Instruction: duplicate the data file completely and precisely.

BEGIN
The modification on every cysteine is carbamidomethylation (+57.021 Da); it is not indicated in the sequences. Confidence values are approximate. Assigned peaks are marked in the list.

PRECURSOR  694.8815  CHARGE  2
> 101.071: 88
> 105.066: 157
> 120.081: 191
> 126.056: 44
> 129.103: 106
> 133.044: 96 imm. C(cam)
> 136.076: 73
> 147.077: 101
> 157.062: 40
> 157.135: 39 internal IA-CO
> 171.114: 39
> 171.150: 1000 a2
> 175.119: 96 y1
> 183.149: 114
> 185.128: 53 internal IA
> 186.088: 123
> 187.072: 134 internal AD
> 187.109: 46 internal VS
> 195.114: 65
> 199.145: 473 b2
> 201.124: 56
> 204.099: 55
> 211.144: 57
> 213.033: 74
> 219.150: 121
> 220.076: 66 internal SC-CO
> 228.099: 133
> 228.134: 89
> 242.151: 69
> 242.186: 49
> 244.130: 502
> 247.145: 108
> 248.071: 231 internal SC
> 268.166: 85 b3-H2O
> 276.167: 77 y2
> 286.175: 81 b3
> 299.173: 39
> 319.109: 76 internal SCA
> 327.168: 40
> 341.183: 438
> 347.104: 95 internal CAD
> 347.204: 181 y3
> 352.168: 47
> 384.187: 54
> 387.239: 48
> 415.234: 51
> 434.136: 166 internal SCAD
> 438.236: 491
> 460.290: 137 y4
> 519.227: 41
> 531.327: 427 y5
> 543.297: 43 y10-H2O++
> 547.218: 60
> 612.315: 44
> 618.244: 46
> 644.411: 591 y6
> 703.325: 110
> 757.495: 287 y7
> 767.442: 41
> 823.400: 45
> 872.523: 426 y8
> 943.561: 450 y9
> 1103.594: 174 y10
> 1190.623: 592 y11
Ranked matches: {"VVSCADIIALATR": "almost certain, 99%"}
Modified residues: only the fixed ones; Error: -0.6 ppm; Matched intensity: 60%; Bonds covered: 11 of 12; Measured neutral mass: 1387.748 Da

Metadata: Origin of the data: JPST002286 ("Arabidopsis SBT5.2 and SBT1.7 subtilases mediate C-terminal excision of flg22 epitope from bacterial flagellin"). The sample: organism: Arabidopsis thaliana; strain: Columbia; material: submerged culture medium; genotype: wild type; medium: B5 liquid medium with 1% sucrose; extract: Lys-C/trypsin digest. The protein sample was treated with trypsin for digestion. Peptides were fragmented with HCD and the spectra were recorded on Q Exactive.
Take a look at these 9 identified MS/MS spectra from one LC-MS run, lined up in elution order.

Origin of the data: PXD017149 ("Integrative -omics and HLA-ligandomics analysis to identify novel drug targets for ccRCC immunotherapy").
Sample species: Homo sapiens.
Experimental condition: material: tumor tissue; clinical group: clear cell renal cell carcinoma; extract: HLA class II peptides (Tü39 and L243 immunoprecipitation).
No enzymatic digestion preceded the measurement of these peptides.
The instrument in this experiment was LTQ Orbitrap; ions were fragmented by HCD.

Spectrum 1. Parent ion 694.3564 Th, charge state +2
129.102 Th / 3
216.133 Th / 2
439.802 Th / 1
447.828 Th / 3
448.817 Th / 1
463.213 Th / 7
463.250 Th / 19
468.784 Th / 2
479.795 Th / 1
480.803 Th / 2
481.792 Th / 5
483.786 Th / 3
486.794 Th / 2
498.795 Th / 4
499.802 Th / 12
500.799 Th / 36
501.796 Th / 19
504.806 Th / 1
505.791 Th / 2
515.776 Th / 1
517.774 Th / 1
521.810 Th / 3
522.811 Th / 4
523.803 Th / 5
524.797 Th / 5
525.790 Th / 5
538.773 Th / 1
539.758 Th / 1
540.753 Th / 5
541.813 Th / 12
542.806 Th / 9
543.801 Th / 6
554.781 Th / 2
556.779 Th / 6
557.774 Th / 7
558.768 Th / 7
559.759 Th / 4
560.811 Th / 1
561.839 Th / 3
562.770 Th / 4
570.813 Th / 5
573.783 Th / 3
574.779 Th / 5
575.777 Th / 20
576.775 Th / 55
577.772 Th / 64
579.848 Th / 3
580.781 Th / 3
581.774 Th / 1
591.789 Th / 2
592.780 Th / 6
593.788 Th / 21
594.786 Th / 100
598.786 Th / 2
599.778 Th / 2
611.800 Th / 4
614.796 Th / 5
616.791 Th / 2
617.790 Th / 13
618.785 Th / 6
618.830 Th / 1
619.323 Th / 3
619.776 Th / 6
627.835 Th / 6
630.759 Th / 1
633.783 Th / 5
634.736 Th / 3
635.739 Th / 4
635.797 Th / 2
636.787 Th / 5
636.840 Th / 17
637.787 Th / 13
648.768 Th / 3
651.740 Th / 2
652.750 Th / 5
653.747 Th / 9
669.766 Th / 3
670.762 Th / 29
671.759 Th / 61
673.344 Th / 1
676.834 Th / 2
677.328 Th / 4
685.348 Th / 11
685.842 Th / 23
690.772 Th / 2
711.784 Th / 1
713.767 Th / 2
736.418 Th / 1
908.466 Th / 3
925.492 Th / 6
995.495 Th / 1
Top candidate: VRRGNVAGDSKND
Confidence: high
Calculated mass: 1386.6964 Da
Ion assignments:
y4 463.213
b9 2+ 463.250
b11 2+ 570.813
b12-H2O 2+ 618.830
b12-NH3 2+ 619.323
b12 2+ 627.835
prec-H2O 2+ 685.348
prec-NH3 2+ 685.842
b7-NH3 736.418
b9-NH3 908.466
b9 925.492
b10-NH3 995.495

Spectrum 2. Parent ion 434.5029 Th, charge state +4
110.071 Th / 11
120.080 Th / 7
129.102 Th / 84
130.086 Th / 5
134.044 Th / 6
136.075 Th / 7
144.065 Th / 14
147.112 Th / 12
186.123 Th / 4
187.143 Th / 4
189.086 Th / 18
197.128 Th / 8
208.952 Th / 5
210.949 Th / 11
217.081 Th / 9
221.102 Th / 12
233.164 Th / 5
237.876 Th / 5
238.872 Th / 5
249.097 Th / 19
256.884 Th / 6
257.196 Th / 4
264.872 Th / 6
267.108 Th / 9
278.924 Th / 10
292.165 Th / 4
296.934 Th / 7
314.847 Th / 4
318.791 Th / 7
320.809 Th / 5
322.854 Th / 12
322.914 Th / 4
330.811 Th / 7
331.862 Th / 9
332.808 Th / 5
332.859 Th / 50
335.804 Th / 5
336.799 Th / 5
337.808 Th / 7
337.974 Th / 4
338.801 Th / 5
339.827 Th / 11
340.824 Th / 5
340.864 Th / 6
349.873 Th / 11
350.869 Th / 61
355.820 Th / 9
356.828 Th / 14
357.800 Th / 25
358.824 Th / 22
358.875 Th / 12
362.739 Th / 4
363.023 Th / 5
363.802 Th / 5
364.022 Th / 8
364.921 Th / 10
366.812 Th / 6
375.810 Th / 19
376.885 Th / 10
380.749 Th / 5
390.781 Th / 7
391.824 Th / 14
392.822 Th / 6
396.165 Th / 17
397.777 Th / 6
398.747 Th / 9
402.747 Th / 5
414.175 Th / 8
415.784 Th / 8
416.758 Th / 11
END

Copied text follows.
The modification on every cysteine is carbamidomethylation (+57.021 Da); it is not indicated in the sequences. Confidence values are approximate. Assigned peaks are marked in the list.

PRECURSOR  694.8815  CHARGE  2
> 101.071: 88
> 105.066: 157
> 120.081: 191
> 126.056: 44
> 129.103: 106
> 133.044: 96 imm. C(cam)
> 136.076: 73
> 147.077: 101
> 157.062: 40
> 157.135: 39 internal IA-CO
> 171.114: 39
> 171.150: 1000 a2
> 175.119: 96 y1
> 183.149: 114
> 185.128: 53 internal IA
> 186.088: 123
> 187.072: 134 internal AD
> 187.109: 46 internal VS
> 195.114: 65
> 199.145: 473 b2
> 201.124: 56
> 204.099: 55
> 211.144: 57
> 213.033: 74
> 219.150: 121
> 220.076: 66 internal SC-CO
> 228.099: 133
> 228.134: 89
> 242.151: 69
> 242.186: 49
> 244.130: 502
> 247.145: 108
> 248.071: 231 internal SC
> 268.166: 85 b3-H2O
> 276.167: 77 y2
> 286.175: 81 b3
> 299.173: 39
> 319.109: 76 internal SCA
> 327.168: 40
> 341.183: 438
> 347.104: 95 internal CAD
> 347.204: 181 y3
> 352.168: 47
> 384.187: 54
> 387.239: 48
> 415.234: 51
> 434.136: 166 internal SCAD
> 438.236: 491
> 460.290: 137 y4
> 519.227: 41
> 531.327: 427 y5
> 543.297: 43 y10-H2O++
> 547.218: 60
> 612.315: 44
> 618.244: 46
> 644.411: 591 y6
> 703.325: 110
> 757.495: 287 y7
> 767.442: 41
> 823.400: 45
> 872.523: 426 y8
> 943.561: 450 y9
> 1103.594: 174 y10
> 1190.623: 592 y11
Ranked matches: {"VVSCADIIALATR": "almost certain, 99%"}
Modified residues: only the fixed ones; Error: -0.6 ppm; Matched intensity: 60%; Bonds covered: 11 of 12; Measured neutral mass: 1387.748 Da

Metadata: Origin of the data: JPST002286 ("Arabidopsis SBT5.2 and SBT1.7 subtilases mediate C-terminal excision of flg22 epitope from bacterial flagellin"). The sample: organism: Arabidopsis thaliana; strain: Columbia; material: submerged culture medium; genotype: wild type; medium: B5 liquid medium with 1% sucrose; extract: Lys-C/trypsin digest. The protein sample was treated with trypsin for digestion. Peptides were fragmented with HCD and the spectra were recorded on Q Exactive.
Take a look at these 9 identified MS/MS spectra from one LC-MS run, lined up in elution order.

Origin of the data: PXD017149 ("Integrative -omics and HLA-ligandomics analysis to identify novel drug targets for ccRCC immunotherapy").
Sample species: Homo sapiens.
Experimental condition: material: tumor tissue; clinical group: clear cell renal cell carcinoma; extract: HLA class II peptides (Tü39 and L243 immunoprecipitation).
No enzymatic digestion preceded the measurement of these peptides.
The instrument in this experiment was LTQ Orbitrap; ions were fragmented by HCD.

Spectrum 1. Parent ion 694.3564 Th, charge state +2
129.102 Th / 3
216.133 Th / 2
439.802 Th / 1
447.828 Th / 3
448.817 Th / 1
463.213 Th / 7
463.250 Th / 19
468.784 Th / 2
479.795 Th / 1
480.803 Th / 2
481.792 Th / 5
483.786 Th / 3
486.794 Th / 2
498.795 Th / 4
499.802 Th / 12
500.799 Th / 36
501.796 Th / 19
504.806 Th / 1
505.791 Th / 2
515.776 Th / 1
517.774 Th / 1
521.810 Th / 3
522.811 Th / 4
523.803 Th / 5
524.797 Th / 5
525.790 Th / 5
538.773 Th / 1
539.758 Th / 1
540.753 Th / 5
541.813 Th / 12
542.806 Th / 9
543.801 Th / 6
554.781 Th / 2
556.779 Th / 6
557.774 Th / 7
558.768 Th / 7
559.759 Th / 4
560.811 Th / 1
561.839 Th / 3
562.770 Th / 4
570.813 Th / 5
573.783 Th / 3
574.779 Th / 5
575.777 Th / 20
576.775 Th / 55
577.772 Th / 64
579.848 Th / 3
580.781 Th / 3
581.774 Th / 1
591.789 Th / 2
592.780 Th / 6
593.788 Th / 21
594.786 Th / 100
598.786 Th / 2
599.778 Th / 2
611.800 Th / 4
614.796 Th / 5
616.791 Th / 2
617.790 Th / 13
618.785 Th / 6
618.830 Th / 1
619.323 Th / 3
619.776 Th / 6
627.835 Th / 6
630.759 Th / 1
633.783 Th / 5
634.736 Th / 3
635.739 Th / 4
635.797 Th / 2
636.787 Th / 5
636.840 Th / 17
637.787 Th / 13
648.768 Th / 3
651.740 Th / 2
652.750 Th / 5
653.747 Th / 9
669.766 Th / 3
670.762 Th / 29
671.759 Th / 61
673.344 Th / 1
676.834 Th / 2
677.328 Th / 4
685.348 Th / 11
685.842 Th / 23
690.772 Th / 2
711.784 Th / 1
713.767 Th / 2
736.418 Th / 1
908.466 Th / 3
925.492 Th / 6
995.495 Th / 1
Top candidate: VRRGNVAGDSKND
Confidence: high
Calculated mass: 1386.6964 Da
Ion assignments:
y4 463.213
b9 2+ 463.250
b11 2+ 570.813
b12-H2O 2+ 618.830
b12-NH3 2+ 619.323
b12 2+ 627.835
prec-H2O 2+ 685.348
prec-NH3 2+ 685.842
b7-NH3 736.418
b9-NH3 908.466
b9 925.492
b10-NH3 995.495

Spectrum 2. Parent ion 434.5029 Th, charge state +4
110.071 Th / 11
120.080 Th / 7
129.102 Th / 84
130.086 Th / 5
134.044 Th / 6
136.075 Th / 7
144.065 Th / 14
147.112 Th / 12
186.123 Th / 4
187.143 Th / 4
189.086 Th / 18
197.128 Th / 8
208.952 Th / 5
210.949 Th / 11
217.081 Th / 9
221.102 Th / 12
233.164 Th / 5
237.876 Th / 5
238.872 Th / 5
249.097 Th / 19
256.884 Th / 6
257.196 Th / 4
264.872 Th / 6
267.108 Th / 9
278.924 Th / 10
292.165 Th / 4
296.934 Th / 7
314.847 Th / 4
318.791 Th / 7
320.809 Th / 5
322.854 Th / 12
322.914 Th / 4
330.811 Th / 7
331.862 Th / 9
332.808 Th / 5
332.859 Th / 50
335.804 Th / 5
336.799 Th / 5
337.808 Th / 7
337.974 Th / 4
338.801 Th / 5
339.827 Th / 11
340.824 Th / 5
340.864 Th / 6
349.873 Th / 11
350.869 Th / 61
355.820 Th / 9
356.828 Th / 14
357.800 Th / 25
358.824 Th / 22
358.875 Th / 12
362.739 Th / 4
363.023 Th / 5
363.802 Th / 5
364.022 Th / 8
364.921 Th / 10
366.812 Th / 6
375.810 Th / 19
376.885 Th / 10
380.749 Th / 5
390.781 Th / 7
391.824 Th / 14
392.822 Th / 6
396.165 Th / 17
397.777 Th / 6
398.747 Th / 9
402.747 Th / 5
414.175 Th / 8
415.784 Th / 8
416.758 Th / 11